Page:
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Script 107.10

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Nigeria produces about 1.5 million tonnes of tomatoes every year, with a value of 3 billion Nigeria naira. This might seem like a lot, but it pales in comparison with some other countries. And, because tomatoes are a popular food crop in Nigeria, it doesn’t even come close to meeting demand. Aside from huge producers like India and China, even smaller countries like Italy produce nearly five times as much as Nigeria, and with far less land. This means that Nigeria has to import most of its tomatoes, usually in the form of tomato paste, to make up the shortfall.

Tomato farming is becoming more and more popular in the country. The demand for the crop by retail consumers and processors and relatively short time from seed to harvest is very attractive to farmer with naira signs in their eyes.

But farmers need to be aware that growing tomatoes is not as straightforward as growing other crops. It is a very delicate and capital-intensive crop to grow. In this script, we talk to an agronomist at a large-scale tomato farm about the realities of tomato farming, and then we talk to two farmers about their experiences farming the crop. We will find out more about popular tomato varieties, about ways to reduce costs, and ways to get capital from banks or agricultural funds.

Farmers who plan to grow tomatoes and other high-value, high-input crops will find this script useful. This script will show the budding tomato farmer what they can expect, what the challenges and the benefits are, and make them aware that, although tomatoes are not a straightforward crop to grow, the benefits are considerable.
You could use this script as inspiration to research and write a script on growing tomatoes or other high-value crops in your area. Or, you might choose to produce this script on your station, using voice actors to represent the speakers. If so, please make sure to tell your audience at the beginning of the program that the voices are those of actors, not the original people involved in the interviews.

If you choose to use this script as inspiration for creating your own program, you could talk to farmers who grow tomatoes or other, high-value crops in your area, and the experts who advise them. You might ask them:

  • What is the market for growing tomatoes in this area?
  • What does it take to get into the market—in terms of capital, knowledge, etc.?
  • How long should the farmer expect to work at growing tomatoes before they make a good profit?

Estimated running time for the script: 20 minutes, with intro and outro music

Script

HOST:
Today we will be talking about tomato production in Nigeria.
Tomatoes are a very important food crop for Nigerians, eaten in meals across the country. Almost every ethnic group in the country has a delicacy that requires tomatoes, and what some people consider the national dish—jollof rice—is almost impossible to make without tomatoes.
However, tomato production in Nigeria is severely lacking, especially when you compare it to other countries, and the country’s ability to meet demand. While Nigeria produces 1.5 million tonnes of tomato every year, imports are rising to make up the shortfall.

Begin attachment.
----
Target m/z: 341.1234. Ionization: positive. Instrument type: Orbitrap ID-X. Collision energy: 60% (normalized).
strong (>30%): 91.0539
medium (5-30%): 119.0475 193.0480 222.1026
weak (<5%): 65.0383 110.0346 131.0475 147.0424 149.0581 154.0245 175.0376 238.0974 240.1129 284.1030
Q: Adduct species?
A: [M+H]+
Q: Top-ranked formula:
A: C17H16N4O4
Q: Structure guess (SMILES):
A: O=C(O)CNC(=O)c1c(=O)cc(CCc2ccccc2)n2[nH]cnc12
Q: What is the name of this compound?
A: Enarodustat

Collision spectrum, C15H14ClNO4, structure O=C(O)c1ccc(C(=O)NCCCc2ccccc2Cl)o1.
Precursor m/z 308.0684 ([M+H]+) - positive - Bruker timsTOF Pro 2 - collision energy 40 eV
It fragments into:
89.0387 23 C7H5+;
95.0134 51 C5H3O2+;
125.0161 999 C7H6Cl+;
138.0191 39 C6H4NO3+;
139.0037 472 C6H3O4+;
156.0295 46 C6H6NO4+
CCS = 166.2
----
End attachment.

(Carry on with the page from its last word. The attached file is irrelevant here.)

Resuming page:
We asked Ms. Mira Mehta and Mr. Art Cardoso about the challenges tomato farmers face in Nigeria, and why production levels seem to be so low.
Ms. Mehta is the founder of Tomato Jos, a for-profit social enterprise that works with local, small-scale farmers to improve production and better serve local markets. Mr. Cardoso was the lead agronomist and is now Vice-President of Production. Tomato Jos is based in Panda, in Nasarawa State in the north of the country.
Hello Mira and Art.
MIRA & ART:
Hello!
HOST:
What would you say is the biggest challenge for tomato production in Nigeria?
MIRA MEHTA:
I would say the biggest challenge is getting the raw material—the tomatoes. We’ve seen time and time and time again that people place a lot of importance on, and spend a lot of money on, putting up factories.
Certainly the factories are necessary to produce tomato paste, but I think one of the issues is actually getting the crop from the farmers to where it can be processed.
HOST:
What about from the farmer’s point of view?
MIRA MEHTA:
I would say education is a big issue. Even though there are a lot of development programs and resources, it doesn’t seem like farmers have the understanding or know-how to access them. For instance, there are loans out there that small-scale farmers could benefit from.
In addition, this lack of education also leads to gaps in knowledge—for example, how to deal with diseases, especially those affecting tomato plants. There was so much misinformation around last year’s tomato disease problem that made the situation worse.
HOST:
How do you mean?
ART CARDOSO:
For instance, people, even in the media, were calling it “tomato Ebola” as if it was a virus, when it was actually caused by a moth. As a result, farmers were unable to properly treat the disease.
MIRA MEHTA:
There’s another problem that happens a lot. Farmers don’t always have access to the right chemicals. So they’ll go to the market or a local shop and be sold a small, unlabelled, bottle of green liquid and be told to put this in your knapsack sprayer and spray. They have no idea what they are spraying—if it’s harmful, if it’s effective, or if it’s water with green food colouring in it.
HOST:
What other issues affect tomato farmers in Nigeria?
MIRA MEHTA: